Friday, July 27, 2012
Book Review: Magic For Beginners, by Kelly Link
I love that Kelly Link has made a career out of the short form; it's risky and it's brave, and it's the fabulous and fleeting opposite of the trilogy epidemic* rampant in today's fantasy and paranormal genres.
The stories in in Magic for Beginners are also fabulous and fleeting, some ethereal and full of dream logic, others quirky and postmodern. I'd have given it a full five stars, but there were two stories ("The Cannon" and "Catskin") that didn't really work for me, perhaps because I find that Link is better when she's injecting magic, melancholy and her odd brand of whimsy into the everyday, rather than writing entirely in the more dreamlike fairytale vein. I won't dwell, because the rest of the stories are so wonderful I'm half-convinced I must be wrong about those two. (Also, how great are Shelley Jackson's adorably creepy illustrations? I love the updated Leonardo which graces the cover.)
Most of the stories in Magic for Beginners are about average people in very peculiar situations. "The Hortlak" introduces us to Eric, a young man who works at the All-Night Convenience, an "experiment in retail" on the edge of "Zomburbia." Batu, Eric's co-worker, wants to discover what zombies like to buy, in hopes of creating a whole new market. Unfortunately the zombies, while not dangerous, can't seem to grasp anything more complex than the barter system, and bring in "shiny things, broken things . . . empty soda bottles, handfuls of leaves, sticky dirt and dirty sticks," to trade. In "Some Zombie Contingency Plans," we meet yet another young man; this one steals art, thinks about zombies, crashes parties, and loves to talk to strangers about their . . . zombie contingency plans. (There are no actual zombies in this story, but there is this great line: "Art is for people who are not worried about zombies." Think about it.)
It's not all about zombies, though. The titular story is (in part, anyway) about obsessive teenage fans of an ephemeral cult TV show called "The Library," which has "no regular schedule, no credits, and sometimes not even dialogue." In "The Great Divorce" we meet Alan and Lavvie -- he's alive, and she's dead, and they are negotiating their divorce with the help of a medium.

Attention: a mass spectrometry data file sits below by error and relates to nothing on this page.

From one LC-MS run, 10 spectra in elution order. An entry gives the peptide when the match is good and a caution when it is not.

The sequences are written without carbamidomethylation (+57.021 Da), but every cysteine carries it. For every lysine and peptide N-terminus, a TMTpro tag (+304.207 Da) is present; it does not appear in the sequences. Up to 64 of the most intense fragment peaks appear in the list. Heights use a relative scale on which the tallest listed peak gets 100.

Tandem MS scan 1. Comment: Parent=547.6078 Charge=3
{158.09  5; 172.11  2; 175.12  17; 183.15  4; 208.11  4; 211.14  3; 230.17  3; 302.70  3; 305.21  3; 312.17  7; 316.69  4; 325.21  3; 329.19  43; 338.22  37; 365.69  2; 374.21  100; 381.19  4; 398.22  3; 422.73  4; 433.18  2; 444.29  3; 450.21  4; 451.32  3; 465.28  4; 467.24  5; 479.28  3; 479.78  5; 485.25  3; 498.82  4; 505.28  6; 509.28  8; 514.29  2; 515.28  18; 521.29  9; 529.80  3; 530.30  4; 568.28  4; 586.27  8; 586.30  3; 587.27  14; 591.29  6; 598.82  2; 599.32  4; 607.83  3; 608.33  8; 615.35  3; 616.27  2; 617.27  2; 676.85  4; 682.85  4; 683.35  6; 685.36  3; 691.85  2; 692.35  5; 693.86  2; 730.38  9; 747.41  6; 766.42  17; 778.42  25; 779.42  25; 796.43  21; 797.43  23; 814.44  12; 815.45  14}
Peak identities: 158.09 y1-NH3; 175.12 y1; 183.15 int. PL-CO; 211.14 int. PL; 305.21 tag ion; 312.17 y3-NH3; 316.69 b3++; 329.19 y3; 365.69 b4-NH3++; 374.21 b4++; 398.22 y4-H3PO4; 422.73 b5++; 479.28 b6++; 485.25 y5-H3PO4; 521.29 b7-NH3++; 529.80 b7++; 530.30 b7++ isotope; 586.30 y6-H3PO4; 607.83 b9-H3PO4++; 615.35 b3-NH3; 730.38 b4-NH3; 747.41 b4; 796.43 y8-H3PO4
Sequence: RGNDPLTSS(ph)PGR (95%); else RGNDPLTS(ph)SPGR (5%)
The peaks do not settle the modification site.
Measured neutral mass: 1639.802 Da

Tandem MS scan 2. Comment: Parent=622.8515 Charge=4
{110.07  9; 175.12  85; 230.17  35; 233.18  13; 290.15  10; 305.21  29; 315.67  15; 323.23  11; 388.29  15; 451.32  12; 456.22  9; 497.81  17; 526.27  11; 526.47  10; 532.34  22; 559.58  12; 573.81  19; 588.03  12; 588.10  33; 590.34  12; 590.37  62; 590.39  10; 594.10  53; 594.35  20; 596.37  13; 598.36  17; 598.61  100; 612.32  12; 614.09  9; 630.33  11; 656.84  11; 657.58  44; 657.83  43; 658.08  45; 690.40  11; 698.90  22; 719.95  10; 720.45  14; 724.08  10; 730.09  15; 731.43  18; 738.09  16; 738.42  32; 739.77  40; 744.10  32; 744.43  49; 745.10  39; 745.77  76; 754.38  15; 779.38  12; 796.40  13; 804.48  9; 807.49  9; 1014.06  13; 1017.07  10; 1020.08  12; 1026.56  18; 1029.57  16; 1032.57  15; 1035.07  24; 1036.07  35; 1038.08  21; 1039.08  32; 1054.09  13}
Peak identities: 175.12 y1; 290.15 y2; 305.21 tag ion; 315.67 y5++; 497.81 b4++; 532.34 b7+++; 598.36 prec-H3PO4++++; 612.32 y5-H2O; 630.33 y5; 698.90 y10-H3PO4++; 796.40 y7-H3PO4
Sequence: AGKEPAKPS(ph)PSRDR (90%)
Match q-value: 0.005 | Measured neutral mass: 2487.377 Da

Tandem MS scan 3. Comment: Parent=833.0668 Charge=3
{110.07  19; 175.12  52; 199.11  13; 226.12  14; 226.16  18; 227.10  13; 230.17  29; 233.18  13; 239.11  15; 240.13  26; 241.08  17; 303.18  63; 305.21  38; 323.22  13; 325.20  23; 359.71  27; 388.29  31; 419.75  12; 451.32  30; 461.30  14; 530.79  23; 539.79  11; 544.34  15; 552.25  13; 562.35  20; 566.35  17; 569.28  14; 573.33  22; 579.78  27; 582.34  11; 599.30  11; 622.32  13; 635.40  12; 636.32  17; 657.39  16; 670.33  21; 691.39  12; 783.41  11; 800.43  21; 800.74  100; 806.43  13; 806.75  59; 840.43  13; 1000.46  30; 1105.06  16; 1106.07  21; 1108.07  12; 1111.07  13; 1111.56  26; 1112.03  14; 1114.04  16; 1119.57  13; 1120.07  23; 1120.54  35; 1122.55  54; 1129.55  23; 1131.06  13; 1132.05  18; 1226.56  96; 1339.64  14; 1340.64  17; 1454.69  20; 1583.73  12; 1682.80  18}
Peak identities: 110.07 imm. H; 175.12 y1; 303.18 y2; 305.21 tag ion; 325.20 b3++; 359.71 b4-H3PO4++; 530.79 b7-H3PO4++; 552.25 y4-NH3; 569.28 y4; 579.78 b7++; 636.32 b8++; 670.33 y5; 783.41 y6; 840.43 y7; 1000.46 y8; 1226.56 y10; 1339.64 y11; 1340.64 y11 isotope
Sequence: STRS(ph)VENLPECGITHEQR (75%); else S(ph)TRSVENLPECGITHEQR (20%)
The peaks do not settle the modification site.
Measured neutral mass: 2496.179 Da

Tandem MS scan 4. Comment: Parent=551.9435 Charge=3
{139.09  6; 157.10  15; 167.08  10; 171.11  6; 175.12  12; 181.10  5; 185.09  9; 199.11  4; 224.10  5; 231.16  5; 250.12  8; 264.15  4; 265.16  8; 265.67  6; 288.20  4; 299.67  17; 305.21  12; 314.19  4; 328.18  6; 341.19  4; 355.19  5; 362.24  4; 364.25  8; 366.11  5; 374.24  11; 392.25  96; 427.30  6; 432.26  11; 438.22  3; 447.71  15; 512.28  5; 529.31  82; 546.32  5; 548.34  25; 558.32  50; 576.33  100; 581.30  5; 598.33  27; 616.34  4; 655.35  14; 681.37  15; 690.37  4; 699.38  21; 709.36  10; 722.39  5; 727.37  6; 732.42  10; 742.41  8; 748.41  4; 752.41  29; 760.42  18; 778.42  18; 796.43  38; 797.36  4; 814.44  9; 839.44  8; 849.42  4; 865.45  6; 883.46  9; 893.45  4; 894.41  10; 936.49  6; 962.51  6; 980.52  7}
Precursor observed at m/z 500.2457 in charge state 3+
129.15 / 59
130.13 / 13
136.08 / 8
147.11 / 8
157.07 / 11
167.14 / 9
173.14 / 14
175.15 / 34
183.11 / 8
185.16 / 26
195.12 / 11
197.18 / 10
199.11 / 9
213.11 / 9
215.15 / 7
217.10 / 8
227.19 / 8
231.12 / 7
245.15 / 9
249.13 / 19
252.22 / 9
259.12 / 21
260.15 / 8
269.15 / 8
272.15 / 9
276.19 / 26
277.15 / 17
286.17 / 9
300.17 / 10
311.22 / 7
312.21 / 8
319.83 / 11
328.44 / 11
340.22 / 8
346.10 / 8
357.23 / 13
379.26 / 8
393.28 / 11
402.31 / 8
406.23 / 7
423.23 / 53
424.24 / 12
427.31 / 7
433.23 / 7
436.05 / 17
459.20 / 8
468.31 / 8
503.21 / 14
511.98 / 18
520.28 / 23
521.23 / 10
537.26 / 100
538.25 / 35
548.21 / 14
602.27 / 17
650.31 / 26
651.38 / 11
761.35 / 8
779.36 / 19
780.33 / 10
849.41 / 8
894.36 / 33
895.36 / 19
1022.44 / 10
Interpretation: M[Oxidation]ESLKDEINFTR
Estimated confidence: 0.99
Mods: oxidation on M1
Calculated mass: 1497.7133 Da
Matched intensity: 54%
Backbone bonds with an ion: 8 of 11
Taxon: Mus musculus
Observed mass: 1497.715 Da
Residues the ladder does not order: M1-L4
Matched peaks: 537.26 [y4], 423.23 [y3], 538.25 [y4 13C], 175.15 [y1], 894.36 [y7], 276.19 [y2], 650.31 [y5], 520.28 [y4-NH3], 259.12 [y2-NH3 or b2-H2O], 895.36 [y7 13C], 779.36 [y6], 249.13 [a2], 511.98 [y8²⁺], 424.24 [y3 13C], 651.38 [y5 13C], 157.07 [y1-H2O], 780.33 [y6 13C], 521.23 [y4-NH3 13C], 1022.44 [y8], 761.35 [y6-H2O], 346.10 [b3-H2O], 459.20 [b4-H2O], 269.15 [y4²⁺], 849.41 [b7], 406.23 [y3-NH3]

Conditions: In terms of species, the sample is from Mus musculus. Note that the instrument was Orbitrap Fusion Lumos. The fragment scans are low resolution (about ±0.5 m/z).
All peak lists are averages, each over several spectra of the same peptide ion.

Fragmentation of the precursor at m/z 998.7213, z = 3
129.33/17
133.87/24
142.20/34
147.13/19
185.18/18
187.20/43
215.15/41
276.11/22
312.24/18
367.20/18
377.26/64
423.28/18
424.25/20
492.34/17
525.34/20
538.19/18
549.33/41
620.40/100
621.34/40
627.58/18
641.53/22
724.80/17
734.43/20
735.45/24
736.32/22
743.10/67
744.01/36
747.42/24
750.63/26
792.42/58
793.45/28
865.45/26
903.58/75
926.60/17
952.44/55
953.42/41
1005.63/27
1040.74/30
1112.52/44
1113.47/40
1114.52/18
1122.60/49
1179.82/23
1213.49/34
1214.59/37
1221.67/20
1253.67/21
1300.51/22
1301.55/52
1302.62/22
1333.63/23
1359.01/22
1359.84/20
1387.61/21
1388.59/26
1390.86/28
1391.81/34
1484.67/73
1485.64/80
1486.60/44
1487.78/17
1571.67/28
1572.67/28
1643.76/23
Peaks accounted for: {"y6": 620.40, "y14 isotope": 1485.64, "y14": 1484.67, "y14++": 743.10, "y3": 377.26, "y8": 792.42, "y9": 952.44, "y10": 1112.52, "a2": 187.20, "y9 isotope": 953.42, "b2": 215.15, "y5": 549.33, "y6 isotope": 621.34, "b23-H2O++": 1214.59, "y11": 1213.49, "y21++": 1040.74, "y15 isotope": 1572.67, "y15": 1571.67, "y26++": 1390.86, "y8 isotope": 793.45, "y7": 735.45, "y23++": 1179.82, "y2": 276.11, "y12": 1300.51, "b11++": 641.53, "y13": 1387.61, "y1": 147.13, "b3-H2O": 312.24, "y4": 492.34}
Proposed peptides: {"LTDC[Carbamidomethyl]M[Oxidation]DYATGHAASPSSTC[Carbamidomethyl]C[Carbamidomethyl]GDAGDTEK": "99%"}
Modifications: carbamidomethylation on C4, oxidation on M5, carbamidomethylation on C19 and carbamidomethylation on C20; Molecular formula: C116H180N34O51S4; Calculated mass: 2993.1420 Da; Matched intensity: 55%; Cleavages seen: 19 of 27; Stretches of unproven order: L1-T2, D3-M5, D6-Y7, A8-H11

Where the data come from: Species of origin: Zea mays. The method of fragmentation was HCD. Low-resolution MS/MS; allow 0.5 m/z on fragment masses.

My favorites of all are "The Faery Handbag" and "Stone Animals." In the former, a young woman named Genevieve recounts the tale of a missing family heirloom: her Grandmother Zofia's "huge, black, and kind of hairy" handbag, which contains an entire town, a savage beast, her grandfather Rustan (he comes out to visit with Zofia every decade or so), and finally, Genevieve's own boyfriend, Jake. "Stone Animals" upends the classic haunted house story when a family moves into a beautiful old house, only to find that their things -- soap, flatware, the television, the cat, and their youngest child -- have become haunted. There is also a plague of rabbits on their front lawn. I can't begin to tell you what the ending of the story signifies,but oddly, that's perfectly okay. Expected, even.
Some of Link's stories circle back upon themselves with a self-referential postmodern glee (the closing story "Lull" in particular); other times they come untethered and float (or run, or drive) away. But at the center there is always a hint of darkness, of things lost, loneliness, the self-consciousness of the outsider or the obsessive. It's Link's potent mixture of cleverness, whimsy and pathos that makes her stories not only odd, but oddly moving.
* Not that there's anything wrong with a big, juicy trilogy -- or even more, say ASoIaF. It just seems these days it's expected that every book written need be the first in a series. Sometimes one book is the exact perfect number of books.